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American Today



SIS Conference Explores Global Governance

By Adrienne Frank

SIS Dean Louis Goodman, SIS professor Derrick Cogburn, and Stewart Patrick of the Council on Foreign Relation were among the panelists at the Sept. 24-25 conference. (Photo: Jeff Watts)

What is governance? Who governs? What needs governing?

Scholars and practitioners tackled those deceptively simple questions during Global Governance in the 21st Century, Sept. 24-25 at the School of International Service (SIS). The first academic conference held in the new SIS building, the event drew more than 100 attendees from across town and around the world.

But before the 17 panelists reflected on the who, what, and why of global governance, conference organizer Tamar Gutner offered an introduction to the topic.

“Existing institutional frameworks can’t keep pace with current global challenges” such as climate change, financial instability, and transnational security threats, explained Gutner, director of SIS’s International Politics and International Economic Relations program. “Global governance has to do with collective arrangements to solve global problems… using a variety of actors,” including states, civil society, the private sector, and international organizations.

In many cases, the traditional major powers are following, rather than leading the process of change. And while the diffusion of power can be risky, it also allows for innovation, tapping the resources of new, rising powers to address challenges that transcend borders.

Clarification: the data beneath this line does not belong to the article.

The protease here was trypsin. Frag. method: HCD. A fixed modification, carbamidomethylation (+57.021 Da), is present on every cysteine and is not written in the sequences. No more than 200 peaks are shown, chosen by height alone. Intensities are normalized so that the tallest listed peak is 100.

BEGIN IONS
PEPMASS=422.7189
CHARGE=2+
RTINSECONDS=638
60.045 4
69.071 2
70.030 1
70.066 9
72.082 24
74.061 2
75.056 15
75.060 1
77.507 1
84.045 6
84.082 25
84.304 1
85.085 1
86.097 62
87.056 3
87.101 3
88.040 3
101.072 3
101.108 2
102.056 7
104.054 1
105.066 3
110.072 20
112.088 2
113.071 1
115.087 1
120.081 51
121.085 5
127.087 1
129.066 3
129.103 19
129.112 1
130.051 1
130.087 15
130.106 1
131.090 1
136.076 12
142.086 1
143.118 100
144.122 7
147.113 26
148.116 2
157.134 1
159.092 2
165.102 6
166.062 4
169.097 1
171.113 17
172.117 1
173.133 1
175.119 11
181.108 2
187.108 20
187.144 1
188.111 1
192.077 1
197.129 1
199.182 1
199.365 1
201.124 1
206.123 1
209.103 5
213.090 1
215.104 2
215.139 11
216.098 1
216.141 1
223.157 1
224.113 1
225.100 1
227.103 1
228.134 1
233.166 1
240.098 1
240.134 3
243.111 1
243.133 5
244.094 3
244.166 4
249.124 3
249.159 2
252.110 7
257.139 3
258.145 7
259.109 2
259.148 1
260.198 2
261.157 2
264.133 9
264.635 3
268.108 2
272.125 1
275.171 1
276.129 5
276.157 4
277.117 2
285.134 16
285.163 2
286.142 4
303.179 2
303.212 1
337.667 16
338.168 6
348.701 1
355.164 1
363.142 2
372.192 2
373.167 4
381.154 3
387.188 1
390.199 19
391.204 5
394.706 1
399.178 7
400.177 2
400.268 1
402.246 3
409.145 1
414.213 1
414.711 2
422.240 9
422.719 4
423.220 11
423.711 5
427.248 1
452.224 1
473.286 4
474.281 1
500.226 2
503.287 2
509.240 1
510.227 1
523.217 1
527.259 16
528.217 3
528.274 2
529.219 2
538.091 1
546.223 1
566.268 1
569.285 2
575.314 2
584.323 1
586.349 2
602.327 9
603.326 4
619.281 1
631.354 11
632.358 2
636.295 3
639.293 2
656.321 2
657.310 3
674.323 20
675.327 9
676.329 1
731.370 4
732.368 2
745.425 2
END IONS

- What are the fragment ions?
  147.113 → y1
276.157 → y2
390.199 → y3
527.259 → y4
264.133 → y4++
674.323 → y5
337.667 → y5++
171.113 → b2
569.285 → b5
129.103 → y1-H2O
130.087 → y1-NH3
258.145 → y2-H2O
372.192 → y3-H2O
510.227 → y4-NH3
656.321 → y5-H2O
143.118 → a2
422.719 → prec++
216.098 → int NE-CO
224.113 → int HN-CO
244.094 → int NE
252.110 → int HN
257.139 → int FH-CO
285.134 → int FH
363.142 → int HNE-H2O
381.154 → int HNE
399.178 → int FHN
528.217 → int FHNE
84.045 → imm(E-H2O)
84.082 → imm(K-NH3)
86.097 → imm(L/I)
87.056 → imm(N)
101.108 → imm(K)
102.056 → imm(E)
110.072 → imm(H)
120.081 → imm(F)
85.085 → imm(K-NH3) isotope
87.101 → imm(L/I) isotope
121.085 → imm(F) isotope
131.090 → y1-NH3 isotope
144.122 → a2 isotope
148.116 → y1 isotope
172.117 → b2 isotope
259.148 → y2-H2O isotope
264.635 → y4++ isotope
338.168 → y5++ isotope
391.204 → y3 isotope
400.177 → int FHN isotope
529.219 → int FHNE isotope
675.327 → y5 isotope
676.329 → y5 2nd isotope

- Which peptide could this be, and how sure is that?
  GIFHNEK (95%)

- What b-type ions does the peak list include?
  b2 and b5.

SIS professor and panelist Derrick Cogburn framed global governance as a “grand challenge: a significant problem facing society that requires the galvanization of a specific or interdisciplinary research community to solve.”

As director of the Center for Research on Collaboratories and Technology Enhanced Learning—a joint social science research center in SIS and the School of Information Studies at Syracuse University—some of Cogburn’s work focuses on improving the cyber infrastructure to enable participation in global governance by various stakeholders.

“Diverse actors must be partners—not pawns—in international regime formation,” he said during the conference’s first session, Sept. 24. Technology, he added, can enable and empower a wider array of actors to address worldwide threats and challenges, from cyber crime and terrorism to global health and the environment.

According to Stewart Patrick of the Council on Foreign Relations, global governance is garnering increased attention among academics and policymakers for four key reasons: the rise of a new global agenda; the proliferation of non-state actors, both benign and malevolent; the decline of U.S. and broader western hegemony; and the increasing connectedness of international society.

Patrick, director of the Program on International Institutions and Global Governance, added that, while global governance has its advantages—competition among actors ups everyone’s game, for example—it also has its challenges, including the duplication of efforts, questions of legitimacy, and “the weakening of issues as they migrate from powerful to less powerful actors.”

After traversing the who, what, and how of global governance, the SIS conference wrapped up Sept. 25 with a discussion on what governance will look like in 2030. SIS professor Amitav Acharya, director of AU’s ASEAN Studies Center, plans to publish an article based on the conference later this year.